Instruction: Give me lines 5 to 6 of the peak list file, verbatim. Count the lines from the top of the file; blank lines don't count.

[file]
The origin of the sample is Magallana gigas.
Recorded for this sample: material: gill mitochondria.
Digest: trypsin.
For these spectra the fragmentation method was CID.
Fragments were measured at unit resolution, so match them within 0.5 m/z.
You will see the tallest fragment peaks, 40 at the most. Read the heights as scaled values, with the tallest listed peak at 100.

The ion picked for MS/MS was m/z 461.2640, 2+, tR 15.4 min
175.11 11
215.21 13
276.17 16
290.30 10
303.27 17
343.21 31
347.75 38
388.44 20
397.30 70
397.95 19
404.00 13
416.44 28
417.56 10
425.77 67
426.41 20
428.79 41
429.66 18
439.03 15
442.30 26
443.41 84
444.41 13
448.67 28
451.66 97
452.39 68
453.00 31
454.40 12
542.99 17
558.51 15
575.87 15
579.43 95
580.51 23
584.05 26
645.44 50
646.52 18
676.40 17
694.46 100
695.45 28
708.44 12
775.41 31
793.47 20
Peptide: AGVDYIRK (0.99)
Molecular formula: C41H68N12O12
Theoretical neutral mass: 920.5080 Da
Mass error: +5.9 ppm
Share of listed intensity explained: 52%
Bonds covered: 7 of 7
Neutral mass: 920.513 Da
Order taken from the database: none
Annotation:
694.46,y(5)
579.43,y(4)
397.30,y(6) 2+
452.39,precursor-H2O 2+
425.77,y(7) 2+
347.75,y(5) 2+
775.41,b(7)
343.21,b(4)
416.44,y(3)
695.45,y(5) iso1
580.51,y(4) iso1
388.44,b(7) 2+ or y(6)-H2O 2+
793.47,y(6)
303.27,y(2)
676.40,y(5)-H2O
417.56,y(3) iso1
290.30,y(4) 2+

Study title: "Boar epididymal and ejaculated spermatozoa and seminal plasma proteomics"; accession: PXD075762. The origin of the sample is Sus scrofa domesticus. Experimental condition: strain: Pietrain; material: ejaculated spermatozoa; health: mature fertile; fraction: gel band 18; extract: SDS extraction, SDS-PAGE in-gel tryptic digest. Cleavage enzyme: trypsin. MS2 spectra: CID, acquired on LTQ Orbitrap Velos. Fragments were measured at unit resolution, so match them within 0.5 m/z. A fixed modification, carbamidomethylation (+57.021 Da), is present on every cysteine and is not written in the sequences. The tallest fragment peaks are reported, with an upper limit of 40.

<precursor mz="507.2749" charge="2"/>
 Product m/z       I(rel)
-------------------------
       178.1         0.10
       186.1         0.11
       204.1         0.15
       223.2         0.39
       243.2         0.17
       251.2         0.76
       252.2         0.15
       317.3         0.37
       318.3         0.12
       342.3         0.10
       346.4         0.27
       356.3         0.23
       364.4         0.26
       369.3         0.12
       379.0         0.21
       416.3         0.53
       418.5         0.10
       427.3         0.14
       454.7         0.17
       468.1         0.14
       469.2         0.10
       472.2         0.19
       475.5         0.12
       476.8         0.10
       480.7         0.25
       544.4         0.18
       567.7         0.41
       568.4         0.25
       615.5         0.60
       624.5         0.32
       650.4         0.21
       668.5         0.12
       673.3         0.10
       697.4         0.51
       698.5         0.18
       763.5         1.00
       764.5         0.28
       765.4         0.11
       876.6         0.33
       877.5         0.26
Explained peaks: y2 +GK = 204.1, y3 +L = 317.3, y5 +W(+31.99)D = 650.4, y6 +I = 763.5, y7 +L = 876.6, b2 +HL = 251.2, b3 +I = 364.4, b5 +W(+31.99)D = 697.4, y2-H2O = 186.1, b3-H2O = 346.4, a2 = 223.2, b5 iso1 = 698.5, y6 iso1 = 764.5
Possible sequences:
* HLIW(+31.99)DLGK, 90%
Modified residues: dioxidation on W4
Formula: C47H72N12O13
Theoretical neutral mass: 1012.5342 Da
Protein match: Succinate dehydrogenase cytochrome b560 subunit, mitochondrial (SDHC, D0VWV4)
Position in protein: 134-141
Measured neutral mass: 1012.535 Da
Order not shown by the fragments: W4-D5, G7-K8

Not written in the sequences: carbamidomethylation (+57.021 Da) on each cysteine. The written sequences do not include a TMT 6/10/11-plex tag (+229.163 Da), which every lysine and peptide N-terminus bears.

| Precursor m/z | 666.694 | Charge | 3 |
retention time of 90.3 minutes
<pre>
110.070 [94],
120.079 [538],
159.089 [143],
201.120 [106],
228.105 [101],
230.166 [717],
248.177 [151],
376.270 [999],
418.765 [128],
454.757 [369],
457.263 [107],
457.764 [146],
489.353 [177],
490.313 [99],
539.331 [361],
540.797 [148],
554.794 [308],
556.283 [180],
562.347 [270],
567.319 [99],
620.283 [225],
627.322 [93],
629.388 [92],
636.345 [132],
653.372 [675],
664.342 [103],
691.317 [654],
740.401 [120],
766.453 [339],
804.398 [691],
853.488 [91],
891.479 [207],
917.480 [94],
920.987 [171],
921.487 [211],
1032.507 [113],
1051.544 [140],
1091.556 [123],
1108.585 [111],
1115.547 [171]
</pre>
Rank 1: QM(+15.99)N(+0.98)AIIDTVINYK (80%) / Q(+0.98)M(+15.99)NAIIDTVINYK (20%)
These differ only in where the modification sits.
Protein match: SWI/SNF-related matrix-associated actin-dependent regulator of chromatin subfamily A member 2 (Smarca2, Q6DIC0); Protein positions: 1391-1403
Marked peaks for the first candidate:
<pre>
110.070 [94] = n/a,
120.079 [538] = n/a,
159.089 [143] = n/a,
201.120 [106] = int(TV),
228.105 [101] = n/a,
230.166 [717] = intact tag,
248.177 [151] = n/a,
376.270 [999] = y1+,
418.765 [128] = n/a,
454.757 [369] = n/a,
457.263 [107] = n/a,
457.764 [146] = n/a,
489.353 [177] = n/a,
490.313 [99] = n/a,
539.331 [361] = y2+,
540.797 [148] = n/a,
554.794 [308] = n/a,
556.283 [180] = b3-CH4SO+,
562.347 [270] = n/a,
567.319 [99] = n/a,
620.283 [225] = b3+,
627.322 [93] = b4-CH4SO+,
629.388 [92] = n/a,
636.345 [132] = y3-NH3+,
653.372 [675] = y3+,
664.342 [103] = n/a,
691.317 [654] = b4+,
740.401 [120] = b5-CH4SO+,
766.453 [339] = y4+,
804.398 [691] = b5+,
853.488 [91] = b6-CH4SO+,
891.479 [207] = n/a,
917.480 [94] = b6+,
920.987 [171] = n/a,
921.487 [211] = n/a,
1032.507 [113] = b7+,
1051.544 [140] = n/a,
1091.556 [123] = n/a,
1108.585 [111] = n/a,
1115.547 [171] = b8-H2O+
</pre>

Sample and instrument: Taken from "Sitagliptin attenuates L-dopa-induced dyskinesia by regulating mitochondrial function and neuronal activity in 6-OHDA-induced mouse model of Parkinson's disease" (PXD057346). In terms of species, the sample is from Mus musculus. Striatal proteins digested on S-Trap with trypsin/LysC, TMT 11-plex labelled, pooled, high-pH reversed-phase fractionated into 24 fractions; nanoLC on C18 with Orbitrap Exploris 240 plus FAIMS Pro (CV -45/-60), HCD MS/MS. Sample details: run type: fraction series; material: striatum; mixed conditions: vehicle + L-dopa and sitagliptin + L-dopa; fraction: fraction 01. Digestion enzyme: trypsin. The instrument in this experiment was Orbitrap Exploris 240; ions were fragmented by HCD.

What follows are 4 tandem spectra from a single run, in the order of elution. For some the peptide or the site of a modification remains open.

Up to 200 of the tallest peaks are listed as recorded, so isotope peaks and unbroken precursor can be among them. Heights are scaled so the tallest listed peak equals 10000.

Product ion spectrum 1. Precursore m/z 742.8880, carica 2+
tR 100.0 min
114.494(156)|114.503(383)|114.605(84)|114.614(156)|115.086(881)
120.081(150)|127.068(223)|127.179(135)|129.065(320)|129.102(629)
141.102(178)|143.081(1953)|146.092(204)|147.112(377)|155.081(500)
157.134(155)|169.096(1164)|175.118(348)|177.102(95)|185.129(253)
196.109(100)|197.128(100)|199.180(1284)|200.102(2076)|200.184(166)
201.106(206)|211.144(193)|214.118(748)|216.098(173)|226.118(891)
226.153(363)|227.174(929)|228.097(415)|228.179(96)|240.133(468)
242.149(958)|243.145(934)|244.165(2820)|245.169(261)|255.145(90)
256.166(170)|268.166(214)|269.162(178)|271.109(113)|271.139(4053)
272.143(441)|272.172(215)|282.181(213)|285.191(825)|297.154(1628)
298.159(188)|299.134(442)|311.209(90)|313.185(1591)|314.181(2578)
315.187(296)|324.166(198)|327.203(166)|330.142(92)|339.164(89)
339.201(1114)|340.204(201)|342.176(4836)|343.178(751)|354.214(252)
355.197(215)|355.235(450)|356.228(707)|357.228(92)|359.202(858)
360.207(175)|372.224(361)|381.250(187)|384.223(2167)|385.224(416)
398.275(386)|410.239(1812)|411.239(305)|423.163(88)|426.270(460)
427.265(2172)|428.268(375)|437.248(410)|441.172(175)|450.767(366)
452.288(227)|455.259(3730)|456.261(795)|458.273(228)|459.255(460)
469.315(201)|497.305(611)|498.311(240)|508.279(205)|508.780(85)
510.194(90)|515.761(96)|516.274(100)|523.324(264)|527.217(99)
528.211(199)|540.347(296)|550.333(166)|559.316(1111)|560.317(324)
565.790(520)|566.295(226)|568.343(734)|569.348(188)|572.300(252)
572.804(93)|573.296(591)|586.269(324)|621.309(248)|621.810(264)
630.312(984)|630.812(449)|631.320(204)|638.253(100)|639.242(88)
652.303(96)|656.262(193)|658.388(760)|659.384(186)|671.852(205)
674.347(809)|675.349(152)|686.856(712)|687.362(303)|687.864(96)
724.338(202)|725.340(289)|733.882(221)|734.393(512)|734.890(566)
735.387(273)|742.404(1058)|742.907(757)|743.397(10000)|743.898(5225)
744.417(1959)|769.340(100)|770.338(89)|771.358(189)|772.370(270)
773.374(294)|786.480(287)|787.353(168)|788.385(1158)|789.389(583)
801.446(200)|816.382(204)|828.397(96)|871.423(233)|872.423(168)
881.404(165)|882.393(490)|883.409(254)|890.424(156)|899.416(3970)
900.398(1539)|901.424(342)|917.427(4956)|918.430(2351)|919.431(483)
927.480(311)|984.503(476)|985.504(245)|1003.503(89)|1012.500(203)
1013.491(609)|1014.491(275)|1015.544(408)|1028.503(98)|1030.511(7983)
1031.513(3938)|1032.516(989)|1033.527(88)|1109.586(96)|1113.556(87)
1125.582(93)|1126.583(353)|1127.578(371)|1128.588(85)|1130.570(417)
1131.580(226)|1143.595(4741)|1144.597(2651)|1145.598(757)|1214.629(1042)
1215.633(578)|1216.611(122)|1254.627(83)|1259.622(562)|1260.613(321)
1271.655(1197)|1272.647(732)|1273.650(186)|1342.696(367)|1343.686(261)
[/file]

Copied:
Fragments were measured at unit resolution, so match them within 0.5 m/z.
You will see the tallest fragment peaks, 40 at the most. Read the heights as scaled values, with the tallest listed peak at 100.